Mind over Matter: More Power to your Elbow!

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“It’s just a question of mind over matter!” How many times have we heard that expression when we are being exhorted to put aside practical and physical obstacles and use the power of positive thought to achieve our aims? A woman called Jan in the United States is astonishing doctors with just such a skill.  And, yes she does have a significant physical problem to overcome with her mind.  A few years ago Jan lost the use of her limbs due to a degenerative disease that affected her spinal cord and caused her to be paralysed from the neck down.

Dpctors at the University of Pittsburgh created a robotic arm for Jan, which she can now operate by using her thoughts- directions given to the arm from her brain. In addition to the robotic arm itself, a computer program was developed that translates natural brain activity to move real limbs, into ones that control the robot arm. It is very sophisticated- instead of Jan having to think “Move an inch to the left and close fingers” she merely has to think “pick up the ball on the table”.

Andrew Schwartz, the Professor or neurobiology at Pittsburgh University said:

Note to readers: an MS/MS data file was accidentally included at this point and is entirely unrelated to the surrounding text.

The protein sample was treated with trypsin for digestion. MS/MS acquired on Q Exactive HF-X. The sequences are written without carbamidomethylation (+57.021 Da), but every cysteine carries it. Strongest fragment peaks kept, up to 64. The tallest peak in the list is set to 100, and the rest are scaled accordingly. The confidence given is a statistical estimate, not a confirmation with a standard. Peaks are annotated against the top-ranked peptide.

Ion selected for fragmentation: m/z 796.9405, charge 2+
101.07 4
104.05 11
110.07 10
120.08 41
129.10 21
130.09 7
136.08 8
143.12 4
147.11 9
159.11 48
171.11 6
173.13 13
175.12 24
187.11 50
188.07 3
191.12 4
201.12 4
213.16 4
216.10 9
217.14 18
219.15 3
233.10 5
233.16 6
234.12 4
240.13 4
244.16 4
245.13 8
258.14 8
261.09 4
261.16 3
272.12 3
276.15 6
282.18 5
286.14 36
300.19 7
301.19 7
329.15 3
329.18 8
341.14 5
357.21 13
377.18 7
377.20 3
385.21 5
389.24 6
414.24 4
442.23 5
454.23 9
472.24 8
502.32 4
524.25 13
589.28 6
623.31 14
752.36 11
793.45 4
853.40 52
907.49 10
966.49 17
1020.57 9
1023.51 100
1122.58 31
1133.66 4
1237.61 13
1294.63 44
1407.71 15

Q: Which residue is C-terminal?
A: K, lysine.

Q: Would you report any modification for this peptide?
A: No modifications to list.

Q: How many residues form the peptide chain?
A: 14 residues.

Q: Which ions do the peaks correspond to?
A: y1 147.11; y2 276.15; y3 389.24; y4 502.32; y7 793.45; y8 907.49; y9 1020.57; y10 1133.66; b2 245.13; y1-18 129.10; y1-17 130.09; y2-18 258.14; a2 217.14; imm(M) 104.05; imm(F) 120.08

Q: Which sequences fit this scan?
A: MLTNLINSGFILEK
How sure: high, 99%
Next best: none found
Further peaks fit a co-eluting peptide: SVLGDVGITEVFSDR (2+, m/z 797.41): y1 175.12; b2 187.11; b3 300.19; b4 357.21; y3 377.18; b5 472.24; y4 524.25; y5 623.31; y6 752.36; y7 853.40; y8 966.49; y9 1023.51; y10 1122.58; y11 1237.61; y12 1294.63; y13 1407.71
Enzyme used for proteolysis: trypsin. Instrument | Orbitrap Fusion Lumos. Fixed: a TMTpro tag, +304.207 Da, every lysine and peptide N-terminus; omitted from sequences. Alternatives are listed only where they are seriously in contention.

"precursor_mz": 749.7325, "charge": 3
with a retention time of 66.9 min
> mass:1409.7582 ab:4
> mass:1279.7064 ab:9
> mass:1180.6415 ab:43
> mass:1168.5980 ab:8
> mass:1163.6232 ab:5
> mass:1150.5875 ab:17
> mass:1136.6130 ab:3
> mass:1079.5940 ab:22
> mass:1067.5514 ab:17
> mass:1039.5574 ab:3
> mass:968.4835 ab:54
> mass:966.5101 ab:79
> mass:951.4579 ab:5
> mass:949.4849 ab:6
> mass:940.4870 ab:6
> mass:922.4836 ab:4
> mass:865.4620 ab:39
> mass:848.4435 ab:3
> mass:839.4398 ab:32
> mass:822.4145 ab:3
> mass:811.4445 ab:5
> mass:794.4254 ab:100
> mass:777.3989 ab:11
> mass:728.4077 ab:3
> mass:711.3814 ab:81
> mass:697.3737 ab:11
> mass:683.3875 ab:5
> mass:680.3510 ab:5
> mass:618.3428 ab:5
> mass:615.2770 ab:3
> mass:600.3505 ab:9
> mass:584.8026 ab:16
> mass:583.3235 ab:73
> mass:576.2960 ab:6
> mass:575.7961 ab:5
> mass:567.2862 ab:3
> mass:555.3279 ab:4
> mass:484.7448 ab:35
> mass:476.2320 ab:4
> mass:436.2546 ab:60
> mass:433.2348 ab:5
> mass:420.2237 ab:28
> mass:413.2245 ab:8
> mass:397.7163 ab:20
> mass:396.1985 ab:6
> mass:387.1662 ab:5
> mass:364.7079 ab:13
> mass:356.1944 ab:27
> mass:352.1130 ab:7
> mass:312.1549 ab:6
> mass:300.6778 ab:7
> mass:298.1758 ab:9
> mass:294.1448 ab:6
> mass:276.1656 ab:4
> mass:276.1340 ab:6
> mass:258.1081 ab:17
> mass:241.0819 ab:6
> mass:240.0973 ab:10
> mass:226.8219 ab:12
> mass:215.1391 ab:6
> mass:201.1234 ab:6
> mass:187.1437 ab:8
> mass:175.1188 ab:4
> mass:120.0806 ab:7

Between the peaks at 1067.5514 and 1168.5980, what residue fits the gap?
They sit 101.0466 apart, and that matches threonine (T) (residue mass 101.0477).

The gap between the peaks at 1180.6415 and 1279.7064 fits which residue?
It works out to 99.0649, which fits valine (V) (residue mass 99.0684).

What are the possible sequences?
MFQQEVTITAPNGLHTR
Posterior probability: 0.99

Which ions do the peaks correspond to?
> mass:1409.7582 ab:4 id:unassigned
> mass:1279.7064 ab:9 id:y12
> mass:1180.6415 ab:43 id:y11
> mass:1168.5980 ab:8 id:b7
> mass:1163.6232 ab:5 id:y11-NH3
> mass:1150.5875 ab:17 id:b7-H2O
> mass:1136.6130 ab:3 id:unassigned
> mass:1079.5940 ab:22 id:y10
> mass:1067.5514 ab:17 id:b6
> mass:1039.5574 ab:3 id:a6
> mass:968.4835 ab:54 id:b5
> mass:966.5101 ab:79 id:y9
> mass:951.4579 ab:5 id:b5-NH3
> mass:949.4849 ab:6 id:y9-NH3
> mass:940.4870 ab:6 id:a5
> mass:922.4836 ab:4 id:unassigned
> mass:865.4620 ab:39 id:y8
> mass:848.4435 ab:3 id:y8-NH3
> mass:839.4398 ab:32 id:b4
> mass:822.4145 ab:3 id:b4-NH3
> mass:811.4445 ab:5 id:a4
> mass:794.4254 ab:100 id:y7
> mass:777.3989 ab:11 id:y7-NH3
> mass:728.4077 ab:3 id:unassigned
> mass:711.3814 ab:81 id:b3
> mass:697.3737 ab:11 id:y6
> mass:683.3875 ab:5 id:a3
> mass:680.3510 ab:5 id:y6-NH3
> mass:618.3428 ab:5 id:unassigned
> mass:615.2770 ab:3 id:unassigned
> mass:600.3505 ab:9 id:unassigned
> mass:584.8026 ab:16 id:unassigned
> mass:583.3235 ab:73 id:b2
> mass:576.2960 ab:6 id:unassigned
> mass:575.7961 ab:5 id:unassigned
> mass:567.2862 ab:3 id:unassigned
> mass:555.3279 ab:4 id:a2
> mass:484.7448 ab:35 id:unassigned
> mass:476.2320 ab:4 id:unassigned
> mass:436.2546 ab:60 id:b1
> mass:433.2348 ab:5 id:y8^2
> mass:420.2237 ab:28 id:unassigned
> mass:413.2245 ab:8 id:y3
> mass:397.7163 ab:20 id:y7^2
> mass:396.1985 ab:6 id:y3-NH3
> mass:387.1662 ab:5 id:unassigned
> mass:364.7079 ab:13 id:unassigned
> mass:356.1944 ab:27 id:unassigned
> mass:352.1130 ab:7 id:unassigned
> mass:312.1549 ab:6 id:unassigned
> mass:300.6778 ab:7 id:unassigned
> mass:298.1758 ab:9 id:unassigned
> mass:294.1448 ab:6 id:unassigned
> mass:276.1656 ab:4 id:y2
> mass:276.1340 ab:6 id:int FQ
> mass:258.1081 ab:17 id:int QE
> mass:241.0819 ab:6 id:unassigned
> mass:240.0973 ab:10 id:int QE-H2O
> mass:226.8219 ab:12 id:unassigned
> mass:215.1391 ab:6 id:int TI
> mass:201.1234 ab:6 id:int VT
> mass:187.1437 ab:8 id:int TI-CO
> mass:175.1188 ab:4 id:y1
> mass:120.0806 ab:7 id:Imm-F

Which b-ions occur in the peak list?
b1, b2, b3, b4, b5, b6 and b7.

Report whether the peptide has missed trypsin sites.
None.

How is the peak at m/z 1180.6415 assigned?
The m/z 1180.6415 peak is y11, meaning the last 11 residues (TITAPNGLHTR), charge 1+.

“We were blown away by how fast she was able to acquire her skill, that was completely unexpected. At the end of a good day, when she was making these beautiful movements, she was ecstatic.”

 

To make the connection between mind; Jan’s brain, and matter; the robotic arm, doctors performed a four-hour operation to implant two tiny grids of electrodes, measuring 4mm on each side, into Jan’s brain. The electrodes were pushed just under the surface of the brain, close to the neurons in the motor cortex that control hand and arm movement. Following this, the surgeons then replaced the part of the skull they had removed to expose and access the brain. Wires from the electrodes ran to connectors on the patient’s head. These were then connected to the computer system and tothe  robotic arm. Doctors then had to record Jan’s brain activity for arm movements. This entailed getting her to watch the robotic arm and imagine her own arm was moving in that way. These thoughts were then recorded by the computer as individual neuron activity from her brain.

 “Once we understand which direction each neuron likes to fire in, we can look at a larger group of neurons and figure out what direction the patient is trying to move the arm in,” Schwartz said.

While the progress made has been truly amazing, Jan’s progressed has slowed recently. That is because  scar tissue that forms around the tips of the electrodes has reduced the quality of the brain signals to the computer and thus to the robotic arm. It is hoped that using much thinner electrodes will solve this problem. Once that has been achieved the next step will be to build senses into the robotic arm’s fingers, so as to transmit feelings of objects grasped back to the brain, such as heat, cold, and the nature of a surface touched- smooth, rough, whatever.  Beyond that it is hoped that a wireless system can be developed so that there doesn’t have to be a physical connection between patient, computer and arm.

More power to Jan’s elbow, arm, hand and fingers. Mind over matter indeed!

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